- The Washington Times - Monday, March 6, 2000

University community should reassess values

It might have been an ordinary sunny day on the Georgetown University campus, with students walking to and from class, dressed beautifully and enjoying the weather. Everything about the scene was reminiscent of an idyllic admissions booklet cover photo except, of course, for the local TV reporters and photographers on campus to investigate a recent string of disturbing campus incidents.

It's a scene symbolic of the division I now see at my school. Ostensibly Georgetown is a beautiful campus full of attractive, intelligent and privileged people. Below the surface, the school is something different, one riven with internal conflict and sudden self-doubt.

So far this academic year, this fabled campus has twice seen a menorah desecrated, not to mention several instances of racist and homophobic graffiti. It has most recently witnessed the death of a student, reportedly following an alcohol-fueled altercation. Destructive and unethical behavior has become an institution on Georgetown's campus, whether or not anyone acknowledges it. Fights are commonplace, and drunkenness winked at. It's a campus where almost all social life revolves around the keg and students are hospitalized each year as a result.

In response to the most recent incidents, the university administration has canceled the spring block party, and there is talk of holding more social events without alcohol. More informally, there has been a barrage of e-mails, town hall meetings and rallies involving the administration, faculty and students. Every attempt to explore the causes and results of these acts of violence has involved some sort of exhortation for the Georgetown "community" to unite, presumably in the face of these challenges to our values. Through it all, campus leaders insist: "Say what you want of Georgetown," they repeat, "you have to admit it is truly a community."

Given Georgetown's manageable size, it is natural to assume the existence of a Georgetown community. But one wonders what manner of community it is. Even the most adamant protector of hate speech would agree the current campus climate is far from ideal. The young man who desecrated the menorah this winter was a Georgetown student, not some outsider trying to crash our perfect university home. Was he not privy to our wonderful community values? Or could he in some way have been a product of them?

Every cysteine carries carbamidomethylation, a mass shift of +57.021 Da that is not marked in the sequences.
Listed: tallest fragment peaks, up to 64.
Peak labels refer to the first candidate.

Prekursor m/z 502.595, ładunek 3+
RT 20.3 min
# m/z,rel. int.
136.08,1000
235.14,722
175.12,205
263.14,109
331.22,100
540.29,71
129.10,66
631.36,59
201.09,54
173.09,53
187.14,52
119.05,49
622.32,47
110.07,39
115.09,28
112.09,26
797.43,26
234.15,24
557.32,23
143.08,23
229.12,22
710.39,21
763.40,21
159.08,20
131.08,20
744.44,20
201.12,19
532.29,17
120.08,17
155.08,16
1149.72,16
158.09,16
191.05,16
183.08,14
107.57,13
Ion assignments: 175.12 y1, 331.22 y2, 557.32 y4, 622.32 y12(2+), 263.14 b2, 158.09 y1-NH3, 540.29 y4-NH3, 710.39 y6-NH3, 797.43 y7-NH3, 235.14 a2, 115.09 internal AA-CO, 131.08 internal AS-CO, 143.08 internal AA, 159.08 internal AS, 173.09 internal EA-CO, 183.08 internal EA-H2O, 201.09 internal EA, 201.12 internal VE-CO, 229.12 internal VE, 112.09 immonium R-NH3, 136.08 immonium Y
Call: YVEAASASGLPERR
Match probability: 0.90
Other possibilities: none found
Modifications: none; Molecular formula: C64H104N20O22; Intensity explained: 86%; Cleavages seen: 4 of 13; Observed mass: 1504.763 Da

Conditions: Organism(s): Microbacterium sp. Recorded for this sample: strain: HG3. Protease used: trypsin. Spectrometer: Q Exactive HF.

Most would agree that any community is best defined by its shared values. Georgetown should be no exception, and the ubiquitous "Jesuit ideal" is never far from anyone's lips when characterizing this university. According to this bit of pedagogical philosophy, Georgetown's highest calling is the education of the whole person, the end result being a campus of "men and women for others." To this end, volunteerism and athletics are actively promoted, and in the academic arena, each student is required to take two courses each in English, theology and philosophy, including ethics.

Nevertheless, it takes more than an ethics class to teach a young person what is ethical, and it takes more than a pair of semesters of theology to carry out a Catholic school's religious calling. A few years ago, students battled to have outward signs of Georgetown's Catholicism displayed in classrooms. Now crucifixes are on the walls, but the moral and spiritual atmosphere on campus is going from bad to worse. Looking around at incidents of hate and violence, it is clear that the myriad superficial efforts extended by the university are failing to fill a moral vacuum. At present, faith in mere gestures is tragically misplaced.

However, more than simply changing the social schedule, this university must start asking itself more deep and difficult questions. What has changed about university culture that has culminated in the violence of 1999-2000? What kind of students is Georgetown attracting and recruiting? If this is indeed a campus and a community, what exactly are the values at its core and what is the university leadership doing to promote those values?

Nothing will change in this or any supposed community until each and every one of its members accepts some responsibility. This includes administration, faculty and students all the factions that, thus far, have spent their energy pointing fingers at each other.

Crises afford the chance for communities to look inward and reassess their values and objectives. Such an assessment, in the case of Georgetown University, is long overdue.

Sloane Starke is a senior in the Edmund A. Walsh School of Foreign Service at Georgetown University.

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